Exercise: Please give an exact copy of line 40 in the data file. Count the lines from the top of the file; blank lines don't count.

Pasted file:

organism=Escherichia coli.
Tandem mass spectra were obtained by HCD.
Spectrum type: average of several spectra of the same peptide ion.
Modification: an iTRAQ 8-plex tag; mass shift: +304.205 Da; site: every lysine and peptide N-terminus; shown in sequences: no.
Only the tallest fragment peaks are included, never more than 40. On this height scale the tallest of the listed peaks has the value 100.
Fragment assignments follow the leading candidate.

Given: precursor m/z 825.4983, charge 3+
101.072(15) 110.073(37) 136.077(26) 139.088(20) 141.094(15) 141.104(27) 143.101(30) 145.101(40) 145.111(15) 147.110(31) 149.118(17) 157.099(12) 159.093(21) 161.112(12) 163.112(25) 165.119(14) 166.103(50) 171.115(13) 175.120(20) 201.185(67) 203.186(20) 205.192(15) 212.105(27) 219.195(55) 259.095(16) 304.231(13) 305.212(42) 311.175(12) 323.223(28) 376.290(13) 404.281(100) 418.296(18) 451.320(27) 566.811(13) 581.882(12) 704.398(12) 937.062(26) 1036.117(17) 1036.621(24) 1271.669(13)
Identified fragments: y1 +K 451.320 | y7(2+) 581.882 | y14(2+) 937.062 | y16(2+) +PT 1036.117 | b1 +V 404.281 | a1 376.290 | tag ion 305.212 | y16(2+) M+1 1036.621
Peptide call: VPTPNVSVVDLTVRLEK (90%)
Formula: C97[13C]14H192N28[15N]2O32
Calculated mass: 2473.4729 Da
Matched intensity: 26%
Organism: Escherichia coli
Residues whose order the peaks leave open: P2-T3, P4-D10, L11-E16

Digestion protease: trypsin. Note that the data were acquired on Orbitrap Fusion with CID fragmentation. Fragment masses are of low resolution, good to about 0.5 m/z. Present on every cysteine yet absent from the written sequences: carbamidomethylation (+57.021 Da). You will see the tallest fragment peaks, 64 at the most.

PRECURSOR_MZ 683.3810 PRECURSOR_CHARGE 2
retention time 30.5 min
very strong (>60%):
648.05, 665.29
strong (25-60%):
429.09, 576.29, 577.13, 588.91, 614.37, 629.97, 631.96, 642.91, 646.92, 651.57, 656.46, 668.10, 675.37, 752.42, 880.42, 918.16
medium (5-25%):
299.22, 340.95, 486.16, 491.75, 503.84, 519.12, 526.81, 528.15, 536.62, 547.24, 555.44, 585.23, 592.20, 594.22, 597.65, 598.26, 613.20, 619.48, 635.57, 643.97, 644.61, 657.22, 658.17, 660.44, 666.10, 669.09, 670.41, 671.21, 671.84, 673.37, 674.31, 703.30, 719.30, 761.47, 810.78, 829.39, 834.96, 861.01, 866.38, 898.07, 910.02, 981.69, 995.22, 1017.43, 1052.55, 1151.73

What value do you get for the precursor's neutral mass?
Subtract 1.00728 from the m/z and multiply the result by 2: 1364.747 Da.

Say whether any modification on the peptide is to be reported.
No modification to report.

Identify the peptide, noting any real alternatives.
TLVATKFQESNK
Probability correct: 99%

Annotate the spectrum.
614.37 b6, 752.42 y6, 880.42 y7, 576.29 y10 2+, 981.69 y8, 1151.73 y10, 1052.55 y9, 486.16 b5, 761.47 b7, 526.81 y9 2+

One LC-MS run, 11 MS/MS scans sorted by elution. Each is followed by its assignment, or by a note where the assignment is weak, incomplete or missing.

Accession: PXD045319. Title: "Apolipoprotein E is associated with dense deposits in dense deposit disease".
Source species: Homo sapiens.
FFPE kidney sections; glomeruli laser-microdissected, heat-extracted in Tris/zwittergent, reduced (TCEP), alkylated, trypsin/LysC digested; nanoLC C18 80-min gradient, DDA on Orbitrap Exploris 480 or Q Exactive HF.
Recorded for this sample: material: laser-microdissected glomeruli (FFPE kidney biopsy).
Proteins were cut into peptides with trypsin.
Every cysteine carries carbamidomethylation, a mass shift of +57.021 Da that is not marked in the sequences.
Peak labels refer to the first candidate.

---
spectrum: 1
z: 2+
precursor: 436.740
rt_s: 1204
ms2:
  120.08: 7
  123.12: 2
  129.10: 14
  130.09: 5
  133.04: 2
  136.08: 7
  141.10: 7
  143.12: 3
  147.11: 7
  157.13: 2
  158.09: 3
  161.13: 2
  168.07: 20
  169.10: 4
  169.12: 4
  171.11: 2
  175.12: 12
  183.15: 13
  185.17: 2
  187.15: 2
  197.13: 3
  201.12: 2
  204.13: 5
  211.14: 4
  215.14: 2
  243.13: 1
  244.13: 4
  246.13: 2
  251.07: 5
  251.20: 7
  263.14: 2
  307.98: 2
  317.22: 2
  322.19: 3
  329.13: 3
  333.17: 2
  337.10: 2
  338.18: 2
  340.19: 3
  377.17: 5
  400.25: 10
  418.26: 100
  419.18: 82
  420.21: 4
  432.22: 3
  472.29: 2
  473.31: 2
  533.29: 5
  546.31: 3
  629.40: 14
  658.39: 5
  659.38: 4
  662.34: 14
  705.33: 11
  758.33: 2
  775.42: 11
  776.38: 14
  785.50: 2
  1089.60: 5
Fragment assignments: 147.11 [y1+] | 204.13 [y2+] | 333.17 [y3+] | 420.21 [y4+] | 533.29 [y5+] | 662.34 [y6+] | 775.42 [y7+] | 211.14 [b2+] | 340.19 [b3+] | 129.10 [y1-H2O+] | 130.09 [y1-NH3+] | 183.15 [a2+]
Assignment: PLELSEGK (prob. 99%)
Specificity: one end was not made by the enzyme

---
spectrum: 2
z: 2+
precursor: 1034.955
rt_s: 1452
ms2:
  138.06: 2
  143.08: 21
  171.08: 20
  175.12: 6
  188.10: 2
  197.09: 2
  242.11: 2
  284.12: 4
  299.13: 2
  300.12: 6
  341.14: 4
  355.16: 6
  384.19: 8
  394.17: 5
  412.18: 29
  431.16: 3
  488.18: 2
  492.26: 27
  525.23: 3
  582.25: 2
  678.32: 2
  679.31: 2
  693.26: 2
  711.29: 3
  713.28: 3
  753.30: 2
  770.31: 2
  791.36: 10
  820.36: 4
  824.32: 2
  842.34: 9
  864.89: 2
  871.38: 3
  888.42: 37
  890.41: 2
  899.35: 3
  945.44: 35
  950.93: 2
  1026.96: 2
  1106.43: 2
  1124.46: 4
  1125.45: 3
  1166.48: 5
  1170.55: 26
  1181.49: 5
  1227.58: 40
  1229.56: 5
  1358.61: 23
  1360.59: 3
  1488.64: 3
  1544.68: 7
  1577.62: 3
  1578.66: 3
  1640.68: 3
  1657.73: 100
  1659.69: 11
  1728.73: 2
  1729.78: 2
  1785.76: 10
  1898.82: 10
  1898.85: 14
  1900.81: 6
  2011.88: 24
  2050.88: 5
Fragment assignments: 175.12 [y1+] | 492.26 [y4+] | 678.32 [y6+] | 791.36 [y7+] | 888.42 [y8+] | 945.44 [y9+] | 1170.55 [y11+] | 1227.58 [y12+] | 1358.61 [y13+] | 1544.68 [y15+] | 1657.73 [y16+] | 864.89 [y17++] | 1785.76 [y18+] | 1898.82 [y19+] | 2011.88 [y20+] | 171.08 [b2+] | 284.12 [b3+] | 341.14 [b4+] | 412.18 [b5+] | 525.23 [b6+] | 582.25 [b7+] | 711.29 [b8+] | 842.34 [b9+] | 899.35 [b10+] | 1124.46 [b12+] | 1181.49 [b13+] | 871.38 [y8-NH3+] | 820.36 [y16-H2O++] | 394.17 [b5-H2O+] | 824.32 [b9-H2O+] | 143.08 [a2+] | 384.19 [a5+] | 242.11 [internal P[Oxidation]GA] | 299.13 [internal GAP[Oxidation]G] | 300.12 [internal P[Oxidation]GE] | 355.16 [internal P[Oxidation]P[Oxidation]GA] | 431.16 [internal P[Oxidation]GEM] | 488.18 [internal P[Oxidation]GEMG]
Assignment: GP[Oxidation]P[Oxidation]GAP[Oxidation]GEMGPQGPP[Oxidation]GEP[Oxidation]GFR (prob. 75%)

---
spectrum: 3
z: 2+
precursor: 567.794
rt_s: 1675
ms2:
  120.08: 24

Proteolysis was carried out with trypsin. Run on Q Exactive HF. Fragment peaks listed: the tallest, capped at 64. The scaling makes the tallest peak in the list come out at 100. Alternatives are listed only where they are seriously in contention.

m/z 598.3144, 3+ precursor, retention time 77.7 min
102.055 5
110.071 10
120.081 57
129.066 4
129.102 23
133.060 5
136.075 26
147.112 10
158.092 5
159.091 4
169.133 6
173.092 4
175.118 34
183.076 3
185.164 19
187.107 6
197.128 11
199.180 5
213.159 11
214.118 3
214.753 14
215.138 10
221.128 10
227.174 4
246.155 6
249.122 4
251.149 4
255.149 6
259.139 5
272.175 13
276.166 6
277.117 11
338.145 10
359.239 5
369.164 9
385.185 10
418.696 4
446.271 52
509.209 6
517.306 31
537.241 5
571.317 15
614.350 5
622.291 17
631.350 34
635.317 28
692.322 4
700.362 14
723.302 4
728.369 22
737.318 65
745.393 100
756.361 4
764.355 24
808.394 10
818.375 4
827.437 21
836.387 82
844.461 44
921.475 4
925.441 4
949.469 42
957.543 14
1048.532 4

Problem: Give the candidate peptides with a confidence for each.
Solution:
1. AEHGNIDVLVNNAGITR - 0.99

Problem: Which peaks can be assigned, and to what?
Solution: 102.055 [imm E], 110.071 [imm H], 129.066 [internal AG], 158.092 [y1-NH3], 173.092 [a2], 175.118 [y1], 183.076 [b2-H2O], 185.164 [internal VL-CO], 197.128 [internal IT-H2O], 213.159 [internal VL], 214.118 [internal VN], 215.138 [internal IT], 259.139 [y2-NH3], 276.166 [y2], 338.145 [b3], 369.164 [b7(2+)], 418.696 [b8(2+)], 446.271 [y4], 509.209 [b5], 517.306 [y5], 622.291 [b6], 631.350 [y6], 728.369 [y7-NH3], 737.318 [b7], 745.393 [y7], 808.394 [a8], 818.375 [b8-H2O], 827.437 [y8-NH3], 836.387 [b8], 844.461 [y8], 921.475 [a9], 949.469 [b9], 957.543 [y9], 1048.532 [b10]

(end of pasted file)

Every cysteine carries carbamidomethylation, a mass shift of +57.021 Da that is not marked in the sequences.